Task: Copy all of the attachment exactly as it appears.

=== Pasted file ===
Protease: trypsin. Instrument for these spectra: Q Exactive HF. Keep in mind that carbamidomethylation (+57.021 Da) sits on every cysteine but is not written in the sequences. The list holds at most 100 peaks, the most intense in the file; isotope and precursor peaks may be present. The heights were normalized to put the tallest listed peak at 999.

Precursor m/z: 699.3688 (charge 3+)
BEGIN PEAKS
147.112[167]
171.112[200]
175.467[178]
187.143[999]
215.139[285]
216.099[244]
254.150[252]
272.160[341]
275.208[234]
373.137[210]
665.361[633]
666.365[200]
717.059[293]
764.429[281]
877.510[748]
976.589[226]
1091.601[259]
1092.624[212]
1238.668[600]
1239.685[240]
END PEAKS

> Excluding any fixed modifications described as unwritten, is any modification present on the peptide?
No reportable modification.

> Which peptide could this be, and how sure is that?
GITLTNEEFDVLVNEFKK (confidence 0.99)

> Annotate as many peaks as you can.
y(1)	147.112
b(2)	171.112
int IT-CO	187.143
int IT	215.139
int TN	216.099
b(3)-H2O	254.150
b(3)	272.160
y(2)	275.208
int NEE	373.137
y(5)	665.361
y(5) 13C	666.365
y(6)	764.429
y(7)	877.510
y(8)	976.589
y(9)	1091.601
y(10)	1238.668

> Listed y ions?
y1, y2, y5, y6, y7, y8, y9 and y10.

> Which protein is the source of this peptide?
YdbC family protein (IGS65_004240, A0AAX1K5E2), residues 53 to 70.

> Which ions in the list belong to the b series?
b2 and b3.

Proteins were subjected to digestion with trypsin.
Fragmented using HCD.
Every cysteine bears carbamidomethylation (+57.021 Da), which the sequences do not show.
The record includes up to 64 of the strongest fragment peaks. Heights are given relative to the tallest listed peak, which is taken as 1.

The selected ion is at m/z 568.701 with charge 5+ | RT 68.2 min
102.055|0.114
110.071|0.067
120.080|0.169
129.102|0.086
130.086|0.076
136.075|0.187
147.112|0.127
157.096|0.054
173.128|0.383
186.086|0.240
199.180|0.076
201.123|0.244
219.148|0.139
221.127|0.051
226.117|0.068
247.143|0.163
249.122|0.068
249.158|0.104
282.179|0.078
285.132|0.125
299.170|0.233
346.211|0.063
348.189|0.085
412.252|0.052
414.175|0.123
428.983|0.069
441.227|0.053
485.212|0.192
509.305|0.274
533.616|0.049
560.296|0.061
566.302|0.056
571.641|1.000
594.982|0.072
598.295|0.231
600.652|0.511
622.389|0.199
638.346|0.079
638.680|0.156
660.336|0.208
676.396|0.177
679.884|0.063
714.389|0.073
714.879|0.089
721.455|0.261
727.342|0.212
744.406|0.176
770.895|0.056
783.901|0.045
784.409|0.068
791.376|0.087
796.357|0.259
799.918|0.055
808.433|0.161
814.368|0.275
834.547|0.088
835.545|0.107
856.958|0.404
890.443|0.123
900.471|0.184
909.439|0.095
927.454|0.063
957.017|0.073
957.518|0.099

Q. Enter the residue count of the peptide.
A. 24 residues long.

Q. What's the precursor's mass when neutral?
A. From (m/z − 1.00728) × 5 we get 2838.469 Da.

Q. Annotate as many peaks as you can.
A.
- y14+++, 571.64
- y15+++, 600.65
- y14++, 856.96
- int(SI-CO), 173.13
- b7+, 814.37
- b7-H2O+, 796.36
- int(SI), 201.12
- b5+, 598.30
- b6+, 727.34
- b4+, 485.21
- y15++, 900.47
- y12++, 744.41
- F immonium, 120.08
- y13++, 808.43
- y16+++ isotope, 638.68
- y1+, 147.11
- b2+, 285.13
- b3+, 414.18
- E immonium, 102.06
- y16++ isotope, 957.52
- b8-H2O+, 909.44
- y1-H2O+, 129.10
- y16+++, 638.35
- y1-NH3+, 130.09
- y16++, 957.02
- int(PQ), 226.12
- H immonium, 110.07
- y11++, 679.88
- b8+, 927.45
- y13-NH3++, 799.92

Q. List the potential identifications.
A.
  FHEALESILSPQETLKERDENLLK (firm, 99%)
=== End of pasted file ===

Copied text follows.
Protease: trypsin. Instrument for these spectra: Q Exactive HF. Keep in mind that carbamidomethylation (+57.021 Da) sits on every cysteine but is not written in the sequences. The list holds at most 100 peaks, the most intense in the file; isotope and precursor peaks may be present. The heights were normalized to put the tallest listed peak at 999.

Precursor m/z: 699.3688 (charge 3+)
BEGIN PEAKS
147.112[167]
171.112[200]
175.467[178]
187.143[999]
215.139[285]
216.099[244]
254.150[252]
272.160[341]
275.208[234]
373.137[210]
665.361[633]
666.365[200]
717.059[293]
764.429[281]
877.510[748]
976.589[226]
1091.601[259]
1092.624[212]
1238.668[600]
1239.685[240]
END PEAKS

> Excluding any fixed modifications described as unwritten, is any modification present on the peptide?
No reportable modification.

> Which peptide could this be, and how sure is that?
GITLTNEEFDVLVNEFKK (confidence 0.99)

> Annotate as many peaks as you can.
y(1)	147.112
b(2)	171.112
int IT-CO	187.143
int IT	215.139
int TN	216.099
b(3)-H2O	254.150
b(3)	272.160
y(2)	275.208
int NEE	373.137
y(5)	665.361
y(5) 13C	666.365
y(6)	764.429
y(7)	877.510
y(8)	976.589
y(9)	1091.601
y(10)	1238.668

> Listed y ions?
y1, y2, y5, y6, y7, y8, y9 and y10.

> Which protein is the source of this peptide?
YdbC family protein (IGS65_004240, A0AAX1K5E2), residues 53 to 70.

> Which ions in the list belong to the b series?
b2 and b3.

Proteins were subjected to digestion with trypsin.
Fragmented using HCD.
Every cysteine bears carbamidomethylation (+57.021 Da), which the sequences do not show.
The record includes up to 64 of the strongest fragment peaks. Heights are given relative to the tallest listed peak, which is taken as 1.

The selected ion is at m/z 568.701 with charge 5+ | RT 68.2 min
102.055|0.114
110.071|0.067
120.080|0.169
129.102|0.086
130.086|0.076
136.075|0.187
147.112|0.127
157.096|0.054
173.128|0.383
186.086|0.240
199.180|0.076
201.123|0.244
219.148|0.139
221.127|0.051
226.117|0.068
247.143|0.163
249.122|0.068
249.158|0.104
282.179|0.078
285.132|0.125
299.170|0.233
346.211|0.063
348.189|0.085
412.252|0.052
414.175|0.123
428.983|0.069
441.227|0.053
485.212|0.192
509.305|0.274
533.616|0.049
560.296|0.061
566.302|0.056
571.641|1.000
594.982|0.072
598.295|0.231
600.652|0.511
622.389|0.199
638.346|0.079
638.680|0.156
660.336|0.208
676.396|0.177
679.884|0.063
714.389|0.073
714.879|0.089
721.455|0.261
727.342|0.212
744.406|0.176
770.895|0.056
783.901|0.045
784.409|0.068
791.376|0.087
796.357|0.259
799.918|0.055
808.433|0.161
814.368|0.275
834.547|0.088
835.545|0.107
856.958|0.404
890.443|0.123
900.471|0.184
909.439|0.095
927.454|0.063
957.017|0.073
957.518|0.099

Q. Enter the residue count of the peptide.
A. 24 residues long.

Q. What's the precursor's mass when neutral?
A. From (m/z − 1.00728) × 5 we get 2838.469 Da.

Q. Annotate as many peaks as you can.
A.
- y14+++, 571.64
- y15+++, 600.65
- y14++, 856.96
- int(SI-CO), 173.13
- b7+, 814.37
- b7-H2O+, 796.36
- int(SI), 201.12
- b5+, 598.30
- b6+, 727.34
- b4+, 485.21
- y15++, 900.47
- y12++, 744.41
- F immonium, 120.08
- y13++, 808.43
- y16+++ isotope, 638.68
- y1+, 147.11
- b2+, 285.13
- b3+, 414.18
- E immonium, 102.06
- y16++ isotope, 957.52
- b8-H2O+, 909.44
- y1-H2O+, 129.10
- y16+++, 638.35
- y1-NH3+, 130.09
- y16++, 957.02
- int(PQ), 226.12
- H immonium, 110.07
- y11++, 679.88
- b8+, 927.45
- y13-NH3++, 799.92

Q. List the potential identifications.
A.
  FHEALESILSPQETLKERDENLLK (firm, 99%)